One has to pity Italy. It has become the sickest of the "sick men" of Europe. Following its parliamentary election last month, over the next year Italy will have no effective government to address the country's chronic economic problems. This does not bode well for Italy's longer-run prospects for remaining a viable member of the euro currency arrangement. It also does not bode well for the rest of the European Union, with which the Italian economy is so inextricably linked.
With each passing year, Italy's economic and financial situation has come to resemble more and more that of a troubled emerging market economy. Indeed, Italy now has the dubious distinction of having a public debt to GDP ratio of over 100 percent, which is by far the largest among the major European economies. As a result, Italy makes highly indebted emerging market economies like Brazil and Turkey with debt to GDP ratios in the 55-65 percent range appear to be the paragons of fiscal rectitude.
Despite the strictures of the Maastricht agreement, Italy has consistently run a government deficit in excess of 3 percent GDP. It has done so despite the fact that it can still finance its budget deficit at interest rate levels that are not materially different from those at which other Euro member countries borrow. Italy's disappointing lack of progress in complying with the Maastricht budget criteria holds out little prospect for Italy bringing its public debt situation under control anytime soon.
A further feature of the Italian economy that has to remind one of a troubled emerging market is Italy's present lack of economic dynamism. Over the past five years, the Italian economy has virtually stagnated, while over the past three quarters it has for all intents and purposes been mired in recession.
At the heart of Italy's present economic malaise is the over-regulation of its economy, which stifles investment and initiative. Continuous wage increases have outpaced Italy's productivity growth. Such excessive wage increases relative to a country like Germany have resulted in a loss of international competitiveness on the order of 15 percentage points. To further complicate matters, the structure of the Italian economy, with its heavy reliance on small and medium-sized enterprises, makes it the most vulnerable among the larger European economies to the full winds of Chinese competition.
Italy's present economic predicament comes in the fact that, being a member of the euro exchange rate system, it lacks the traditional macro-policy tools to stimulate its economy in a manner that might allow it to effectively tackle its chronic public finance problem. No longer having a currency of its own, Italy cannot resort to exchange rate depreciation to restore its lost competitiveness. Nor can it lower domestic interest rates since these are now set by the European Central Bank (ECB) on a Europe-wide basis. And the ECB sets interest rates with a view to keeping European inflation below 2 percent without too much regard for Italy's particular circumstances.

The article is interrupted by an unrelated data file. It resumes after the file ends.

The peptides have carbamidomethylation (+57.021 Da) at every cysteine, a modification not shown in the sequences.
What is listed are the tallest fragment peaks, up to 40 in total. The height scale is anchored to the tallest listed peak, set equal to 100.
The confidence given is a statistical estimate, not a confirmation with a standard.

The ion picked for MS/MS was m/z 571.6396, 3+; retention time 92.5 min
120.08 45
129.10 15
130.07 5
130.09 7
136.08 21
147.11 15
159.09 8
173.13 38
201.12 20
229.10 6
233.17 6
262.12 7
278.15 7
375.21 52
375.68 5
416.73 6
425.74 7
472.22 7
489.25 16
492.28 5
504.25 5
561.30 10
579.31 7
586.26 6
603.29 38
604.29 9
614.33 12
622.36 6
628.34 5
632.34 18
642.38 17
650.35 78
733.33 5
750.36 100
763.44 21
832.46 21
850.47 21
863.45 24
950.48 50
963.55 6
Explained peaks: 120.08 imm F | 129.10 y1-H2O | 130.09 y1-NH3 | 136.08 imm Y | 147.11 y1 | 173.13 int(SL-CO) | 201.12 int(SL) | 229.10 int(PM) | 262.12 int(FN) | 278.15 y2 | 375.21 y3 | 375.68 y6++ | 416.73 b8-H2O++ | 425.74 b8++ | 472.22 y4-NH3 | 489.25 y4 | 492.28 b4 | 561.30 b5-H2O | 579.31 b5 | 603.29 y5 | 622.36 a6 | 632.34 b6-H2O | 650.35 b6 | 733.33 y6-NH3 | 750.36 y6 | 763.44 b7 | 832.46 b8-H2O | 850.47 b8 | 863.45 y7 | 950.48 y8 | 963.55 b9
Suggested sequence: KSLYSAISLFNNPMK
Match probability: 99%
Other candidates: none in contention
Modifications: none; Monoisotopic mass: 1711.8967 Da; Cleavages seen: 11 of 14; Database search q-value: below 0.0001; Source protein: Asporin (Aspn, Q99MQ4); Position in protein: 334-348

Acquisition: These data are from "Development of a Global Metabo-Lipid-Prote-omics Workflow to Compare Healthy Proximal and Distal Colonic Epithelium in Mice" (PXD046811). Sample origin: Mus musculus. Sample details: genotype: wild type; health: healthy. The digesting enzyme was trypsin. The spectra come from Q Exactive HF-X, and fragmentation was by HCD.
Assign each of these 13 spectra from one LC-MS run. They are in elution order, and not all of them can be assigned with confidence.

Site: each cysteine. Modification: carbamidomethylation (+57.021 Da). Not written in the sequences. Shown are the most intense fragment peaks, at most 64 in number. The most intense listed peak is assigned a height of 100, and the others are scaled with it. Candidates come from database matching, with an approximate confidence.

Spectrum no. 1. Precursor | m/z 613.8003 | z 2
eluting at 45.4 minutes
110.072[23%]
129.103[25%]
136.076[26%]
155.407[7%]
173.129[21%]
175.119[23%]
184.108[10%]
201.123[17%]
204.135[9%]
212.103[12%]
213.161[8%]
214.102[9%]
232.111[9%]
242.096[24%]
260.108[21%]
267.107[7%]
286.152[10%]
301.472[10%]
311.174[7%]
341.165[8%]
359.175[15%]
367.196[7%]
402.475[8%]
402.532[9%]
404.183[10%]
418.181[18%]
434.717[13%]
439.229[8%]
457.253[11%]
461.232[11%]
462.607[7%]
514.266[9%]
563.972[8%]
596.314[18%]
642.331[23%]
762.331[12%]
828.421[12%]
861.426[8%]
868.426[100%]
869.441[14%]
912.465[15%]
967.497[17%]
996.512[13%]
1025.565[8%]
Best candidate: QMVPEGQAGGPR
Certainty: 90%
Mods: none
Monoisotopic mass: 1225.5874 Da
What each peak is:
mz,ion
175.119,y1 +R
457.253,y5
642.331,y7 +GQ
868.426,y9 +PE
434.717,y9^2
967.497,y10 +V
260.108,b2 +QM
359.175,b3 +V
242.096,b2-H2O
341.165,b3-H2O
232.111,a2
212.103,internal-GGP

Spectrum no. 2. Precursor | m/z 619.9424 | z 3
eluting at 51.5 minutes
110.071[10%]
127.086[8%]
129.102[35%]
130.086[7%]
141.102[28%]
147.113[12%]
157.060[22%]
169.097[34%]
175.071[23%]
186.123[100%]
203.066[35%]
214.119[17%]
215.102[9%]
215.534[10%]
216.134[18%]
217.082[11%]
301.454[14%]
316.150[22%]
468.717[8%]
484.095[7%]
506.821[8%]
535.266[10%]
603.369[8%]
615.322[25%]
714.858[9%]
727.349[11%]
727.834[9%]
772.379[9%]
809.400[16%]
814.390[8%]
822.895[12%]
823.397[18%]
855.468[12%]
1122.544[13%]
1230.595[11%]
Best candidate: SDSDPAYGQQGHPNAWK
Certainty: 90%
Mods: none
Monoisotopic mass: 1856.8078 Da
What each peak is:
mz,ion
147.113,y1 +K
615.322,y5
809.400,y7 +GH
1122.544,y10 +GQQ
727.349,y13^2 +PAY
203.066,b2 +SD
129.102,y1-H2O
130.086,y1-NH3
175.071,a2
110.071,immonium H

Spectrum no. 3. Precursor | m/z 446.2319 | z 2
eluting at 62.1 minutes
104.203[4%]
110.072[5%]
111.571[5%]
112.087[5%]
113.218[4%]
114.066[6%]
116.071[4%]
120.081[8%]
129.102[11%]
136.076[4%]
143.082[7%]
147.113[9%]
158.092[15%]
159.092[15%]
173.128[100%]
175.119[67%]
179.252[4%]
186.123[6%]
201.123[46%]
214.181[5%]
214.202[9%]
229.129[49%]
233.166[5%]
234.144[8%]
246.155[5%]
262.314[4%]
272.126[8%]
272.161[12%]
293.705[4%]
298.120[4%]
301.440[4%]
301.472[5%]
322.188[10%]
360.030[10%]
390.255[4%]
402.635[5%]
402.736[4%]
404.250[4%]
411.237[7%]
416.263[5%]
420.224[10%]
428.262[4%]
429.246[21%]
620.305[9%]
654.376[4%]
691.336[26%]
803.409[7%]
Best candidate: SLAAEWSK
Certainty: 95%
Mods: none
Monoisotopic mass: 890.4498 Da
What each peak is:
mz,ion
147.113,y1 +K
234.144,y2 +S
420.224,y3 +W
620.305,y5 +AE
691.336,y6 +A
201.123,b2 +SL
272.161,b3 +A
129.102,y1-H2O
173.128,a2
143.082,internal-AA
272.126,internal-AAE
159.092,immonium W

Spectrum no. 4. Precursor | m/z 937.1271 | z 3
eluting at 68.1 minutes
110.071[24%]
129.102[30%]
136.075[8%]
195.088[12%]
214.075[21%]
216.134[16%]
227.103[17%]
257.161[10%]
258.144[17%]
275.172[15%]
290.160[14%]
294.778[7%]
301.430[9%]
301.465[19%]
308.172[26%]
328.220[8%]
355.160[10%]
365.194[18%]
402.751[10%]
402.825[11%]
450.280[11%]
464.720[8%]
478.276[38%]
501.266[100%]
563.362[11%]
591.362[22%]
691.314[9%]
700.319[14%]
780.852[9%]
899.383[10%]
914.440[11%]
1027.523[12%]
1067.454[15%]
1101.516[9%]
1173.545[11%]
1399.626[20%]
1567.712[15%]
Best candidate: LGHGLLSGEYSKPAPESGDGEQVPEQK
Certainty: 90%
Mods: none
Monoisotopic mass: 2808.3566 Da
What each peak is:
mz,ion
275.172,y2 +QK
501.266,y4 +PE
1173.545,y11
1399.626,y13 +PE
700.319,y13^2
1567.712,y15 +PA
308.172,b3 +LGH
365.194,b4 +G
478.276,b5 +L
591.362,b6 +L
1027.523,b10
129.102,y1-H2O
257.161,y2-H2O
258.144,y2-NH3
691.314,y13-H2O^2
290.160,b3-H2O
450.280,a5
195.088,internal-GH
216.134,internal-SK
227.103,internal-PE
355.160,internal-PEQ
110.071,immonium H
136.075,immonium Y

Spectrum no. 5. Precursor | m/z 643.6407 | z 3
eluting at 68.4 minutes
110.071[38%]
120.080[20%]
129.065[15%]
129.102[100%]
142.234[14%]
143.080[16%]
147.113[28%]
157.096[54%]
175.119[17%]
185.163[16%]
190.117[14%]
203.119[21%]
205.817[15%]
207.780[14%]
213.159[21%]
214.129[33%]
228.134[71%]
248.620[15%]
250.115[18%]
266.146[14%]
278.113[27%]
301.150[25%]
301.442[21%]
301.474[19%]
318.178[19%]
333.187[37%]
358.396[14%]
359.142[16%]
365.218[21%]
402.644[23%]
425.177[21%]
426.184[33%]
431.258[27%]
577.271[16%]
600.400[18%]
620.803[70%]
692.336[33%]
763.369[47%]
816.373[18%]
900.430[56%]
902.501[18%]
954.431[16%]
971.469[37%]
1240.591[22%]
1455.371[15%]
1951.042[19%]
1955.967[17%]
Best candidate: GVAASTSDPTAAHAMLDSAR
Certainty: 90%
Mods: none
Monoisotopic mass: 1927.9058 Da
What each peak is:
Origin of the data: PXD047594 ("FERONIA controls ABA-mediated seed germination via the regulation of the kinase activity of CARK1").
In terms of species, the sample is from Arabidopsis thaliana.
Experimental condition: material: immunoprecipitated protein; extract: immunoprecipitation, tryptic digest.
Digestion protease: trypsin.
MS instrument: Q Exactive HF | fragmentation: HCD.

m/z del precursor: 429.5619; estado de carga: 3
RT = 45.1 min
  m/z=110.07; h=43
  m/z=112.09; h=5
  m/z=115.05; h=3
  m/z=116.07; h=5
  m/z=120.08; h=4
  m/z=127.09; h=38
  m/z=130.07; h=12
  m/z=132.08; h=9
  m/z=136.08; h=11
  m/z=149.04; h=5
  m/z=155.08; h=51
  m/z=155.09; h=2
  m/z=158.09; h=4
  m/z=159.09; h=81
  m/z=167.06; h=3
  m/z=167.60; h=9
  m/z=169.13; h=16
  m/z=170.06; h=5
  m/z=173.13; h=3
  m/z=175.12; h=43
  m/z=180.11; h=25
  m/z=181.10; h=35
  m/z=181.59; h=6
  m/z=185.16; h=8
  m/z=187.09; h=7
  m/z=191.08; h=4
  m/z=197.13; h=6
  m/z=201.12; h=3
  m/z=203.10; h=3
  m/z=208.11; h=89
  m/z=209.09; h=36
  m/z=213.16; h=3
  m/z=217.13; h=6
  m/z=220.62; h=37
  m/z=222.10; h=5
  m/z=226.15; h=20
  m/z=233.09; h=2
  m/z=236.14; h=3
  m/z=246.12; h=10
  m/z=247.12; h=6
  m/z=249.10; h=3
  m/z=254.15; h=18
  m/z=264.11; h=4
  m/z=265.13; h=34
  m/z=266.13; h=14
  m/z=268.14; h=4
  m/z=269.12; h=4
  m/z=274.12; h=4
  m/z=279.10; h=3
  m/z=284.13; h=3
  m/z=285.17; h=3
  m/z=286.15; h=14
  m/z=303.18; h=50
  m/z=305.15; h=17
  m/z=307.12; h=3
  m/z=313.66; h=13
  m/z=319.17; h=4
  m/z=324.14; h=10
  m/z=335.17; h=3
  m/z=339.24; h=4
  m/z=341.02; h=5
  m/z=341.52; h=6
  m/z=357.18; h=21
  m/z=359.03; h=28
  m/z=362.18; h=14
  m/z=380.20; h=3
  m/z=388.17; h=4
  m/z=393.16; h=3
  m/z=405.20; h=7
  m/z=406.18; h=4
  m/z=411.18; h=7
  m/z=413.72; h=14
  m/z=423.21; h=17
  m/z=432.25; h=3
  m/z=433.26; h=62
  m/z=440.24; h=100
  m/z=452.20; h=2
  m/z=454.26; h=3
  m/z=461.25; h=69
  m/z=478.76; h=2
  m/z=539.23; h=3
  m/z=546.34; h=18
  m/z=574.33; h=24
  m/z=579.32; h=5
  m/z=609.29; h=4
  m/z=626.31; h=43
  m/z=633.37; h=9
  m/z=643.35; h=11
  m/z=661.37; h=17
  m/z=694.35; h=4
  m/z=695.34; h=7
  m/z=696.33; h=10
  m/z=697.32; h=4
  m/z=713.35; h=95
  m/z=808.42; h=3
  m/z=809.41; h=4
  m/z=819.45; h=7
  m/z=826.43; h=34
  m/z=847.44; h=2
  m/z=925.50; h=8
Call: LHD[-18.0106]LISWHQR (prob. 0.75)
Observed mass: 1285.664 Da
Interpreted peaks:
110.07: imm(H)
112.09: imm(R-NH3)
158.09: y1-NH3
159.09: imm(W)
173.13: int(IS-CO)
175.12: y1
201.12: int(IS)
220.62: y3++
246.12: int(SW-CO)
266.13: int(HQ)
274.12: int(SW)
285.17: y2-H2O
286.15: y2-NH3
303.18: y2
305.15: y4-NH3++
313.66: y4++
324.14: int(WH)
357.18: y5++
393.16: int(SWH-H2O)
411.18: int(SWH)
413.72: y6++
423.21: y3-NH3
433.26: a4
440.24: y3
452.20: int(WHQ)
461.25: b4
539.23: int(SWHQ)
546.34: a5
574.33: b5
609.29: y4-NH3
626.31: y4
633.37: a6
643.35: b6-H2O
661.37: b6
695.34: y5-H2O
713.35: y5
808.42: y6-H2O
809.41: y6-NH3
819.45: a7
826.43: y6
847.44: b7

Lacking the traditional levers of monetary and fiscal policy to revive its moribund economy, the only real way out for Italy is to embark on a program of serious structural reform. The overarching objective of such a reform program should be to make the Italian economy more competitive and more hospitable to both domestic and foreign investment. This will necessarily involve fundamental changes to increase labor market flexibility that might allow the country to regain some of the competitiveness which it has lost over the past five years. Such reforms will also involve efforts to simplify a stultifying array of regulations that choke the economy at every level of government.
It might not be difficult to identify what Italy needs to do to remain a viable member of the euro exchange rate arrangement. However, after this month's closely contested parliamentary election, one cannot be too optimistic that Italy will tackle its deep economic problems in the absence of an economic crisis. After all, Romano Prodi enjoys only the slimmest of majorities in both houses of the Italian parliament. And, in order to govern, he is beholden to an unwieldy twelve-party coalition including two parties on the extreme left, which are not known to be champions of market-based reform.
For the moment, markets are displaying surprising forbearance about Italy's poor public finances and its longer run economic problems. Indeed, the Italian government can still finance its large budget deficit in the markets at rates that are not appreciably different from those at which the French and German governments borrow. However, if experience is any guide, the Italian government would be making a grave mistake if it were to count on continued market forbearance in the absence of clear indications that Italy were on the right road of reform.
Failure by Italy to reform in a timely manner would be most unfortunate for Italy's economic outlook as its cost of borrowing skyrocketed and its economy became further mired in recession. It would also be most unfortunate for the economic outlook of the rest of Europe with which the Italian economy is so closely integrated.
Desmond Lachman is a Resident Fellow at the American Enterprise Institute.